The Liberal Democrats will oppose plans floated by the Conservatives this week to stop housing benefit for the under-25s, according to its deputy leader.
Prime Minster David Cameron confirmed he would be looking at the measure after Chancellor George Osborne outlined plans to find £10bn in welfare savings by 2016.
Speaking on the BBC’s Question Time last night – alongside former housing minister Grant Shapps – Simon Hughes, deputy leader of the Liberal Democrats, said he would not agree to the proposal and nor would party leader Nick Clegg.
He said: "Grant made clear it’s not a done deal across the coalition and I, as proposed and as I’ve heard it, would not agree to it. I’m very clear about that and I’m very clear about it for the sort of reasons that prompt the question.
“I have a mate who works for Centrepoint which is the big charity working with young single people who can’t stay at home and I’ve done a lot of work with him. I asked him for four figures today and he gave me these figures: There are about 385,000 youngsters under 25 claiming housing benefit – 17% are employed – so they use it to top up their employment and if they didn’t have it they probably couldn’t afford to stay where they are living and they would probably have to give up their work. So on that basis, it seems unintelligent. Seven percent are sick or disabled so they’re not going to be able to go to work and half of them have dependent children. Are you really saying that we should be depriving a 23-year-old mum of the money she needs to keep a roof over the head of her two little ones? Lastly, I’m for collecting more money from the people who are very well off in this country.”
He said 1 out of 100 people own about 15% of the wealth in the country with 10% owning half. “Now come on,” he said, “If we want a society where we pay off our debts and cut the money, let’s collect money from those that can afford to pay, not take money from youngsters who are struggling with all the other pressures when they’re trying to bring up kids and survive."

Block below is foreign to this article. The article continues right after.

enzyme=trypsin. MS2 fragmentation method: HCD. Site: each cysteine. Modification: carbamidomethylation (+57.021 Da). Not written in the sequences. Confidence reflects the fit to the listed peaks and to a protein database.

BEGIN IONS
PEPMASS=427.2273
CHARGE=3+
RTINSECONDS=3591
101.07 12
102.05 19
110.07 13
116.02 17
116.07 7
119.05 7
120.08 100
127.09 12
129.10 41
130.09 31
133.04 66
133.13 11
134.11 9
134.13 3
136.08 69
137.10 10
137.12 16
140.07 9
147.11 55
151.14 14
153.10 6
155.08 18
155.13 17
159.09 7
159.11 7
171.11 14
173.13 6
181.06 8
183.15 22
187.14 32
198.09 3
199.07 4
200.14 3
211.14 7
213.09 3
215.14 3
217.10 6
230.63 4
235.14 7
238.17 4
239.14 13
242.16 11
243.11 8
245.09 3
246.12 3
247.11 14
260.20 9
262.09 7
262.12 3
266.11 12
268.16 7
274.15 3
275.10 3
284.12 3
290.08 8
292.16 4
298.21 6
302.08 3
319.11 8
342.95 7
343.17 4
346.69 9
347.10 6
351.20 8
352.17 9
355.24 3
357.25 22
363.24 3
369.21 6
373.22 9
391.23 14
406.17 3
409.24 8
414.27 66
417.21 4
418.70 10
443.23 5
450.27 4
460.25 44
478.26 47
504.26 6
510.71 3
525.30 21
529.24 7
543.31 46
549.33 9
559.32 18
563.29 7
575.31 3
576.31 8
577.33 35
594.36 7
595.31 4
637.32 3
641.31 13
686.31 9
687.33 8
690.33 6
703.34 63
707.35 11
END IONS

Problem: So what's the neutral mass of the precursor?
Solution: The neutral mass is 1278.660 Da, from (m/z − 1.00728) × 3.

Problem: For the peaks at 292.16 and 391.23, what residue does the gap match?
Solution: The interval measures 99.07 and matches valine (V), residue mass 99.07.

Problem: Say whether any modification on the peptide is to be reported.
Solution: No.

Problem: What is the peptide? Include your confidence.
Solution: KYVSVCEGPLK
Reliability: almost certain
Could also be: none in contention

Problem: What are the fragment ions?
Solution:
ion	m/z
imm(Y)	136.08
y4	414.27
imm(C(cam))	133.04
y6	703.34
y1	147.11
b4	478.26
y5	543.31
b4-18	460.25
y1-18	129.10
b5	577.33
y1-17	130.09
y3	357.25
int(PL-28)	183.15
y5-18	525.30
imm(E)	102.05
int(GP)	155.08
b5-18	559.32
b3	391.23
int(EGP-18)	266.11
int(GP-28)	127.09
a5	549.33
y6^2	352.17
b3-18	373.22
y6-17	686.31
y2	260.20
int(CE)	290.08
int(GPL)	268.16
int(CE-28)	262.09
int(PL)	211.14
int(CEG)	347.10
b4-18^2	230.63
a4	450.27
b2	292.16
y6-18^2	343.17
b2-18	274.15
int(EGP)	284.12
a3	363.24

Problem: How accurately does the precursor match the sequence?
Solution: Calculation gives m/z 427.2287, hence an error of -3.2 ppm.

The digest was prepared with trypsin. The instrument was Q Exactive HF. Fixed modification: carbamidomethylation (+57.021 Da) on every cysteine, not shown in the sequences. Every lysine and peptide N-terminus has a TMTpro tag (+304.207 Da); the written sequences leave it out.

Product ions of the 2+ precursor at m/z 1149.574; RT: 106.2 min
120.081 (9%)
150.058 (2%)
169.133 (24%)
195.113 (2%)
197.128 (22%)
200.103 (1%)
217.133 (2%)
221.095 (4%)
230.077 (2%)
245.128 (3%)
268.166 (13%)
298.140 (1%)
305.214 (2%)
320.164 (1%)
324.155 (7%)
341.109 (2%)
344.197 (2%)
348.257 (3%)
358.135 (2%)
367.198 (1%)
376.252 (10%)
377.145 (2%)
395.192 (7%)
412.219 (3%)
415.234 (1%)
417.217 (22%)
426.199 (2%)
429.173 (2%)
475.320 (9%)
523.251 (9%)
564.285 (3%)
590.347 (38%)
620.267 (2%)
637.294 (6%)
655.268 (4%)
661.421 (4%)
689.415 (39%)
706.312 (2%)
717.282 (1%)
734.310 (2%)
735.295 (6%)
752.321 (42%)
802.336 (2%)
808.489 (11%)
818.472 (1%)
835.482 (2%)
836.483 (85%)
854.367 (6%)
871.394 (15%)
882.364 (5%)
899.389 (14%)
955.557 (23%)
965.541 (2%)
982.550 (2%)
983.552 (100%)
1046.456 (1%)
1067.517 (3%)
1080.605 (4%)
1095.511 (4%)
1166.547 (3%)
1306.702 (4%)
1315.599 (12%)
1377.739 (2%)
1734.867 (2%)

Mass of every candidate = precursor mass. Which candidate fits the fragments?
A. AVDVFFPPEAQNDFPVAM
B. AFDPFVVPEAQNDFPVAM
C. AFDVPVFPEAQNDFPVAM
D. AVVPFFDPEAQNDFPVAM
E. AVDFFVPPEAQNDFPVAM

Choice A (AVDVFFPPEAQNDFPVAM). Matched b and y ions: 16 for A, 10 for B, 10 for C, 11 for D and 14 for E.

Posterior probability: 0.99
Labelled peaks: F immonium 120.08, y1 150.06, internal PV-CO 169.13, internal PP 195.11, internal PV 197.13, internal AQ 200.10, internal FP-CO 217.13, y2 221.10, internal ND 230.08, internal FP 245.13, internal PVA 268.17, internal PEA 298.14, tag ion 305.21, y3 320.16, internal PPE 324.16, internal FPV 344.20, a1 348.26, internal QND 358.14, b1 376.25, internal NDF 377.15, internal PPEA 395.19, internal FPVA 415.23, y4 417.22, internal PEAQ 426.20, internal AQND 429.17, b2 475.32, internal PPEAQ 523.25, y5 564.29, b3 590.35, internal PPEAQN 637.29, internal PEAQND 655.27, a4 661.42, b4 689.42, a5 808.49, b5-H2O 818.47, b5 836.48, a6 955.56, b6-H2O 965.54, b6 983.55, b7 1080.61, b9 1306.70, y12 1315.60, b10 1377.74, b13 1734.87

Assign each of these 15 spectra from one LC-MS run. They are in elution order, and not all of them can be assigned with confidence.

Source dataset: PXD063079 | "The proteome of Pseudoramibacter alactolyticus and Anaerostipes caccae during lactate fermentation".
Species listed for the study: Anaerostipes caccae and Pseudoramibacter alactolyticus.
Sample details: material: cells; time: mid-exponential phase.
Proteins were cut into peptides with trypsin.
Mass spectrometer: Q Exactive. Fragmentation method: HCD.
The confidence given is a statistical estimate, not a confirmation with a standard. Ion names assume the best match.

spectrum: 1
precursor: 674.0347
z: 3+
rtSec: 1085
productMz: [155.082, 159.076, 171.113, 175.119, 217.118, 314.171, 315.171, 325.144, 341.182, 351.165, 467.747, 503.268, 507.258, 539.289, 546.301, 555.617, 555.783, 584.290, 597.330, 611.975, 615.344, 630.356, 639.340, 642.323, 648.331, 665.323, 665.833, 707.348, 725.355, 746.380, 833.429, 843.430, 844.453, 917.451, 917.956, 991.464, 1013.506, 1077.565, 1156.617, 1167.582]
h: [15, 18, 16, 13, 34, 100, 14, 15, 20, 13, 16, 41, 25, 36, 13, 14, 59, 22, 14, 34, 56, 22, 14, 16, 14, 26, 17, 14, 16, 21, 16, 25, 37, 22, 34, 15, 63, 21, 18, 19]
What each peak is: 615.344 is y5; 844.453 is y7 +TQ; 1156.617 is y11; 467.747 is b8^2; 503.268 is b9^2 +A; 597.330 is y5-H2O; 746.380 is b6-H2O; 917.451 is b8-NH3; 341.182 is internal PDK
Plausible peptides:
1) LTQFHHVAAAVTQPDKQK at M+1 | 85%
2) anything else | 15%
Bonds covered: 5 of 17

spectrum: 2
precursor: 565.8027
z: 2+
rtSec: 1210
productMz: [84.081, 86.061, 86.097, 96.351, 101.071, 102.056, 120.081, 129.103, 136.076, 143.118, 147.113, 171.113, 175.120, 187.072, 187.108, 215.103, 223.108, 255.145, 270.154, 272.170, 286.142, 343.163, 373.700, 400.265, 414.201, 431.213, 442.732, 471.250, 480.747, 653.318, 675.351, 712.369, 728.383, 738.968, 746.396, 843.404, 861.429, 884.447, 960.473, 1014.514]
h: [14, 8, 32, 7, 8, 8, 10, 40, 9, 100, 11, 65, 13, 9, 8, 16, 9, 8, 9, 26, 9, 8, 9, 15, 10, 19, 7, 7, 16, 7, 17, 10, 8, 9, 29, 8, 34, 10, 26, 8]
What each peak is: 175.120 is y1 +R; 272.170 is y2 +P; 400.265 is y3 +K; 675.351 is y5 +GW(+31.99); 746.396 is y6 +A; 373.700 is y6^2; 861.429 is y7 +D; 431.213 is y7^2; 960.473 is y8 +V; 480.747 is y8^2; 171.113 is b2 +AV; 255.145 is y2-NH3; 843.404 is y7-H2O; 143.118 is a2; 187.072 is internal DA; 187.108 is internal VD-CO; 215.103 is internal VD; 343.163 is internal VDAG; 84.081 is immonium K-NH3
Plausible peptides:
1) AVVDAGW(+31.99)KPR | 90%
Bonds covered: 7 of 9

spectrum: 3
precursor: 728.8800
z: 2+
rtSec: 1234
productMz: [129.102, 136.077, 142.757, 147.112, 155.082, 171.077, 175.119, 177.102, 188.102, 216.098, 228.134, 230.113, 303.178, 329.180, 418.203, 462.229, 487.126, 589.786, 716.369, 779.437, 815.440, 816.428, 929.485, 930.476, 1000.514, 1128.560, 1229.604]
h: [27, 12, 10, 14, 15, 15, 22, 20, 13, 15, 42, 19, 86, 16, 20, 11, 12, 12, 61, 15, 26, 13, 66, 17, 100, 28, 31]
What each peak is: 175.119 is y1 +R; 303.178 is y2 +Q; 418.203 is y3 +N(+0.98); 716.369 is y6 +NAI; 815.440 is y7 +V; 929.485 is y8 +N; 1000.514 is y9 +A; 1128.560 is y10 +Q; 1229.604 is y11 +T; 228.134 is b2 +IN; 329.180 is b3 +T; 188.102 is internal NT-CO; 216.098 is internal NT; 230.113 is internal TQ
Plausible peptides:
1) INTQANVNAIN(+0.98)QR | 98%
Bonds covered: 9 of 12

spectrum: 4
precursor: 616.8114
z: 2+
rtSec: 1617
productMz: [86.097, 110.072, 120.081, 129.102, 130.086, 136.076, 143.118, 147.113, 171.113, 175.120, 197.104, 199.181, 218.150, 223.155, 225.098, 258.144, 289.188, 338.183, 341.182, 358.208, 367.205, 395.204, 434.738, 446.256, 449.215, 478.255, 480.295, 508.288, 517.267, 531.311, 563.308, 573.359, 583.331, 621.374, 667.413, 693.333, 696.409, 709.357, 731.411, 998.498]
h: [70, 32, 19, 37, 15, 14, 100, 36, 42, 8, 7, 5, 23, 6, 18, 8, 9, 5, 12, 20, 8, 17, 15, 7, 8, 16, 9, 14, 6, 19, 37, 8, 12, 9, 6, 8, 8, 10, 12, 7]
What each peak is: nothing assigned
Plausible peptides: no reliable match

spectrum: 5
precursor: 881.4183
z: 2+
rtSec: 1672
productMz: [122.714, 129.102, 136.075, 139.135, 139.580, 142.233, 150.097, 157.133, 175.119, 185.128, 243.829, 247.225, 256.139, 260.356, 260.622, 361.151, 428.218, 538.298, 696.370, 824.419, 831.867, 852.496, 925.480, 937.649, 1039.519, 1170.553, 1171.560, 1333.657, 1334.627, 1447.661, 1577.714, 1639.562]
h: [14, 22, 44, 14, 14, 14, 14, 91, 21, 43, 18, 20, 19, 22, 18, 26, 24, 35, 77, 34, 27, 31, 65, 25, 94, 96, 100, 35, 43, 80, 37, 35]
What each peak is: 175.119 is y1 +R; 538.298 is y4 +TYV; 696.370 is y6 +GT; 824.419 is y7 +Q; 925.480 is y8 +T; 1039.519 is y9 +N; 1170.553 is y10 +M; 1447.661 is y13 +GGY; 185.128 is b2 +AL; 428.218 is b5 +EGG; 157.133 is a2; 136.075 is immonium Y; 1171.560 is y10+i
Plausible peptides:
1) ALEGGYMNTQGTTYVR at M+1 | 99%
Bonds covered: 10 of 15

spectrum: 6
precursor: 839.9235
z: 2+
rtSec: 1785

Quizzed about whether Nick Clegg would agree and make this a dividing issue in the coalition and absolutely refuse, Hughes said: “Nick does agree with me.”
He added: “We have not signed up to cutting housing benefit for the under-25s and I don’t imagine for a moment we will.”
Former housing minister Grant Shapps said it was a proposal for the future. He said: “The bill for benefits and pensions is £200bn – that’s £1 in every £3 that the government spends.”
He said if you’re not in work, you shouldn’t be at an advantage in getting a flat.
He added that “sensible exemptions” would apply – one of which will be for children coming out of care and people with other troubled backgrounds. “I do think it’s right on the balance of fairness to the taxpayer overall that we do check the welfare bill and don’t let it rise inextricably,” he said.
Another former housing minister, Labour’s shadow energy secretary Caroline Flint, said: “I’m afraid this is another one of those ill-thought through policies on the back of an envelope which is about disguising the fact that their economic plan is failing.”
She added that with 1 million young people unemployed “if they think this is the answer it’s an absolute joke”.
She said: “An awful lot of these young people have been in situations where they’ve come out of the care system or they’re leaving abusive situations at home. A large number are parents, some of them are young people that have got on their bike and moved away from home to find work but because the work is so lowly paid, they’re actually having to get supplemented with housing benefit.”